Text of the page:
2 Comments

TV Tropes Monday: Cultural Rebel


 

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Definition of OUTLIER
1
: a person whose residence and place of business are at a distance
2
: something (as a geological feature) that is situated away from or classed differently from a main or related body
3
: a statistical observation that is markedly different in value from the others of the sample.
This trope follows in the heels of  last week’s post.  It’s stand to reason that somebody, somewhere would subvert or avoid the cliches that come with any given “hat”, hence the cultural rebel. He or she may not actually rebel against his or hers culture, but they don’t hesitate to deviate from the “norm”, whatever that norm may be. In our post-modernist society we seem to hate the idea of stereotypes, which means that our heroes have to be outliers (hence the definition above). In fact, most stereotypes (especially in spec-fiction) seem to be set up so as to allow the main character or a primary character in a larger cast to break them.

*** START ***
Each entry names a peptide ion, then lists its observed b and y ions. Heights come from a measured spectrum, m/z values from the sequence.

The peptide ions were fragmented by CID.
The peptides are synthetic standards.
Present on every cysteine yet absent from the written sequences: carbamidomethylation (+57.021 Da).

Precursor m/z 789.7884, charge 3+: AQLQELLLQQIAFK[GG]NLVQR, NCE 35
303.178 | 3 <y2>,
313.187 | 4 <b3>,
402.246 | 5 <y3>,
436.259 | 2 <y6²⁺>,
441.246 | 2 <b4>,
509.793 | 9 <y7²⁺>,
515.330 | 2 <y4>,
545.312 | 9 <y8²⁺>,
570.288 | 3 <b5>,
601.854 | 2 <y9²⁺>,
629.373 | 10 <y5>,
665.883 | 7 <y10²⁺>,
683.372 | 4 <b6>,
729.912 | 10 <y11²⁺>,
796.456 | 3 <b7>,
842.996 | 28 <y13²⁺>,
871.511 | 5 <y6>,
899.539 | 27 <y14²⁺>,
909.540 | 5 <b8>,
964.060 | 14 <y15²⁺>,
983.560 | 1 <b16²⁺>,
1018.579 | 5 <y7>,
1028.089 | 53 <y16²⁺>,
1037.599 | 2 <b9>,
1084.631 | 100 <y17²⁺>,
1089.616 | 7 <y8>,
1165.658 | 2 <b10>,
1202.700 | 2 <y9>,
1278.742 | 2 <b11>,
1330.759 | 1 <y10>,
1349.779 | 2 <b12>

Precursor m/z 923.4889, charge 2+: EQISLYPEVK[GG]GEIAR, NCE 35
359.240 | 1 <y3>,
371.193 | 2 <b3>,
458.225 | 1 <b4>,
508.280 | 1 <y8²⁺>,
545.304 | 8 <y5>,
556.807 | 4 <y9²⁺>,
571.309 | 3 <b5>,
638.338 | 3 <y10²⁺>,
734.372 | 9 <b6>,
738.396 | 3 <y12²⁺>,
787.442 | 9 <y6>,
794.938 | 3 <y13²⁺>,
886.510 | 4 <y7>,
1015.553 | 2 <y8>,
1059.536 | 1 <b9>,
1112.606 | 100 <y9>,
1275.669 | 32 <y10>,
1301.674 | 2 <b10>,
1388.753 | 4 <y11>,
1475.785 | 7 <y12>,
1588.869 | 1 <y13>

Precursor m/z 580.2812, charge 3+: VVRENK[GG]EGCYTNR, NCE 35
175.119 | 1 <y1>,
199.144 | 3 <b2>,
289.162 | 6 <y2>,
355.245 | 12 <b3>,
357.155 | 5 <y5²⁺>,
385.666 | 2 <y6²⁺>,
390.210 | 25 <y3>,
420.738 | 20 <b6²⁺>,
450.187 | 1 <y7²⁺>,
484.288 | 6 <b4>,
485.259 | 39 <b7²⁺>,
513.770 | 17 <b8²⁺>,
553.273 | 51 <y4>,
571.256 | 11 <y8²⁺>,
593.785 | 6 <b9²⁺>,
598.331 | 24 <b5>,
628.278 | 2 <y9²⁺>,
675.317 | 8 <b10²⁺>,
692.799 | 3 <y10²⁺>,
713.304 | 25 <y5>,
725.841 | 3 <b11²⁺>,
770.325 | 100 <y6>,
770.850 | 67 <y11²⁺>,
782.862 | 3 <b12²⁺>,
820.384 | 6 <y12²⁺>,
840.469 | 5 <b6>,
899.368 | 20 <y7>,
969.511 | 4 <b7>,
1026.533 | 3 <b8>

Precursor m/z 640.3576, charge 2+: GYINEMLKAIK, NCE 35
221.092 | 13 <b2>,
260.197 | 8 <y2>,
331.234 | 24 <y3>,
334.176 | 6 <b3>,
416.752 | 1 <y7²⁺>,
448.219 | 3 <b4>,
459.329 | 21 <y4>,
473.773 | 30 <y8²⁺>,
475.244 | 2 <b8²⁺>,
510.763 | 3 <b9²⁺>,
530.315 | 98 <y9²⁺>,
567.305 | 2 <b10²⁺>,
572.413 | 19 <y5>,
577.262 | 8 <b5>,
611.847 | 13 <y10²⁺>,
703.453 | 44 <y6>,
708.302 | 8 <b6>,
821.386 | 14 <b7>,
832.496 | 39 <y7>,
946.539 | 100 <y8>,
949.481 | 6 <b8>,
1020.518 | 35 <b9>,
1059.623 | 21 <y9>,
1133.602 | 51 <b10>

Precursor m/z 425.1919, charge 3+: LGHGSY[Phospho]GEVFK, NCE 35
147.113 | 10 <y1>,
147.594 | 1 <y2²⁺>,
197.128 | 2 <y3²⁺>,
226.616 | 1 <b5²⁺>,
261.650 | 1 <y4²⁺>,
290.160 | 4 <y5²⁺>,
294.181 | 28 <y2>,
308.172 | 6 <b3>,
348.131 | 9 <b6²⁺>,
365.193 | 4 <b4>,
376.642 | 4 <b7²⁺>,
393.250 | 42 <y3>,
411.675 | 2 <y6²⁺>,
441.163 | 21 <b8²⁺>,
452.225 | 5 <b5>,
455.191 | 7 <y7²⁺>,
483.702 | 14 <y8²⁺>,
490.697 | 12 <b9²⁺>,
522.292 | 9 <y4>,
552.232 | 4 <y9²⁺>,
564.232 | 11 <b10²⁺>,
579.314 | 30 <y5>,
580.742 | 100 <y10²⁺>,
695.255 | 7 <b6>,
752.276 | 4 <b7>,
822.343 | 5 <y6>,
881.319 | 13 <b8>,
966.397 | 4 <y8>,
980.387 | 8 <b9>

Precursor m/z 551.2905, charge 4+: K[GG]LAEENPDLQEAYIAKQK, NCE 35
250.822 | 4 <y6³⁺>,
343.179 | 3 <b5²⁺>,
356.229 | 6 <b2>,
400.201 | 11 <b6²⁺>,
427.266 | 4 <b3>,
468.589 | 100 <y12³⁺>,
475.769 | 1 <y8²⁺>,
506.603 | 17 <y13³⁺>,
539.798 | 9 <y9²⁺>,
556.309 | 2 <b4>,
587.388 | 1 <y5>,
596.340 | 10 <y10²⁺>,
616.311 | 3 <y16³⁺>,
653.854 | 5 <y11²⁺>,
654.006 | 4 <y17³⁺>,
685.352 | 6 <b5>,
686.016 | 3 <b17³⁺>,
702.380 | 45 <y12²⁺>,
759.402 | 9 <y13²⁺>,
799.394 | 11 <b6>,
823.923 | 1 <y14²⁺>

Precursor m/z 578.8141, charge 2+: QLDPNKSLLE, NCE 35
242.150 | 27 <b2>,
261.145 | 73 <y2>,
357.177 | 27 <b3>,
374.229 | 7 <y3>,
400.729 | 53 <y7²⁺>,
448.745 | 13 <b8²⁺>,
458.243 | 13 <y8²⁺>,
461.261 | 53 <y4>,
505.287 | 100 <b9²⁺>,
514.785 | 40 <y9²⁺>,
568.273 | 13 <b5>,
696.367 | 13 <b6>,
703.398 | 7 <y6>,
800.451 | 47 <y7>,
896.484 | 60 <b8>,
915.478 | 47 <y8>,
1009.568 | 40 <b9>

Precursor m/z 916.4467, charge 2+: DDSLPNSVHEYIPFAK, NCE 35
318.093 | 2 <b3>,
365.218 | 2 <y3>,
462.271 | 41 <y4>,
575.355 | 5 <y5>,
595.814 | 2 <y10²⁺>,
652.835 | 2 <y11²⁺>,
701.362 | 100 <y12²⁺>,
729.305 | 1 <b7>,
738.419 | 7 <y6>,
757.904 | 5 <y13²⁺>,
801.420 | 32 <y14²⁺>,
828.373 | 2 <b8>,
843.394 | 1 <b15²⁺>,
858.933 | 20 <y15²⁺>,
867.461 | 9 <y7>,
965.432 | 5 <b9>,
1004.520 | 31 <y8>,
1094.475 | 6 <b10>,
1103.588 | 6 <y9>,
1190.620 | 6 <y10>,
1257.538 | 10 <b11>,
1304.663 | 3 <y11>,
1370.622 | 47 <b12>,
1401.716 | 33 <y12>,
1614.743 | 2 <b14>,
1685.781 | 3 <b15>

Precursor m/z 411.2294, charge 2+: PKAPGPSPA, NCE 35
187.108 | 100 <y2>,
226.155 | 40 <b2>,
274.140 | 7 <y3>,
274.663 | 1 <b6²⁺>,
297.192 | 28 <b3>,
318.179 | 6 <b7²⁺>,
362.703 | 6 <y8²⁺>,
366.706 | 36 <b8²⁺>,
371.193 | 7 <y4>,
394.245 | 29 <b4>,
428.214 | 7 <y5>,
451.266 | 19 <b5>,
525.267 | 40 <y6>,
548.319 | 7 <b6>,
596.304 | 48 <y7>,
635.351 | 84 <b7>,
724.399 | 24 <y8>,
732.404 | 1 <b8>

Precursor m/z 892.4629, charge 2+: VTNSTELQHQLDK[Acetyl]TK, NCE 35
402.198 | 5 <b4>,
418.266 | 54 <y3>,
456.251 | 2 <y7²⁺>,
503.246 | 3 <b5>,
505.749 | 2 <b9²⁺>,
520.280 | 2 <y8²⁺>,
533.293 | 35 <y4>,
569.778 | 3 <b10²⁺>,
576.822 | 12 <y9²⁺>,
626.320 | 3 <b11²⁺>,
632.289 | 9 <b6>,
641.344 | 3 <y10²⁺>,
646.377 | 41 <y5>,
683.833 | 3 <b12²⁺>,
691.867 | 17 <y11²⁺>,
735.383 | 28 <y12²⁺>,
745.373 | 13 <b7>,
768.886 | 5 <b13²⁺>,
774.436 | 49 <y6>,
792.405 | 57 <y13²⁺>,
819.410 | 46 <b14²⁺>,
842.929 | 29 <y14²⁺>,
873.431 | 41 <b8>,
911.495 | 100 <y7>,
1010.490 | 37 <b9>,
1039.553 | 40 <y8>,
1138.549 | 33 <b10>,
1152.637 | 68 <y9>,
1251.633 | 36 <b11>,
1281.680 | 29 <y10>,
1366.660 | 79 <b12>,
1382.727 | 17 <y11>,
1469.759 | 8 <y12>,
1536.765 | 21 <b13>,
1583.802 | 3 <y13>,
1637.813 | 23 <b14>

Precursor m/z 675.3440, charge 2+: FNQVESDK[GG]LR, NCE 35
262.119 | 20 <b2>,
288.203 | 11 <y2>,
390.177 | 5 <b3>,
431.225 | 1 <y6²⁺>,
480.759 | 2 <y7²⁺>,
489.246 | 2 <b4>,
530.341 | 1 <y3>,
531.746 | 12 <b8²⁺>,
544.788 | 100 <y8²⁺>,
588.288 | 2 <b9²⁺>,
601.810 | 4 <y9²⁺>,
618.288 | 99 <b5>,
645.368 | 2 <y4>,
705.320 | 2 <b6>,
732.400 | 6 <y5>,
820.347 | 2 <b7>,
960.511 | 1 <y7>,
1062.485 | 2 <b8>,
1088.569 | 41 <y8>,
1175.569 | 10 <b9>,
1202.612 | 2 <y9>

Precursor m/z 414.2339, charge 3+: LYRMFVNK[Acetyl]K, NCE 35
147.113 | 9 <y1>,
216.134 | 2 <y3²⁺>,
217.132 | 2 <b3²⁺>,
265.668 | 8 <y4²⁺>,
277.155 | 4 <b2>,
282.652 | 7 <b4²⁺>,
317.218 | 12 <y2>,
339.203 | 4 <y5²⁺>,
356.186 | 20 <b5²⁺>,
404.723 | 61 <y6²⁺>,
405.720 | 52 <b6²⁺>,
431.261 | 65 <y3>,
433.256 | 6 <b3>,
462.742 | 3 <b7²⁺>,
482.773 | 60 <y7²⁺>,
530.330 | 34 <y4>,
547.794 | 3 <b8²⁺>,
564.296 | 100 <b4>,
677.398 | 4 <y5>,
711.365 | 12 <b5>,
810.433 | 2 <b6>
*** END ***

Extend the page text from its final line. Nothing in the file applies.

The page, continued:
Which is ironic when you consider that the classic hero was in fact a cultural hero of sorts. He was the epitome of everything that was good (and in today’s eyes bad) about a given culture/time. Not to say that the ancients didn’t play with stereotypes as much as they embrace them. And for all our supposed modern rule breaking, many a cultural rebel simply defies one set of expectations to create another.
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2 comments on “TV Tropes Monday: Cultural Rebel

  1. I think a great example of ancients “playing with stereotypes” is the Greeks’ Hercules/Heracles. He was a rude, unpleasant, even disgusting man, and his required feats are often most un-heroic (like cleaning the Augean stables). He was just really, really strong, sexually potent, and in some traditions also very clever (like the Atlas story, in which he tricks Atlas into carrying the world for him “just for a minute,” and then Heracles never returns). So using cultural rebels as heroes is a very old concept indeed. Thanks for the interesting post!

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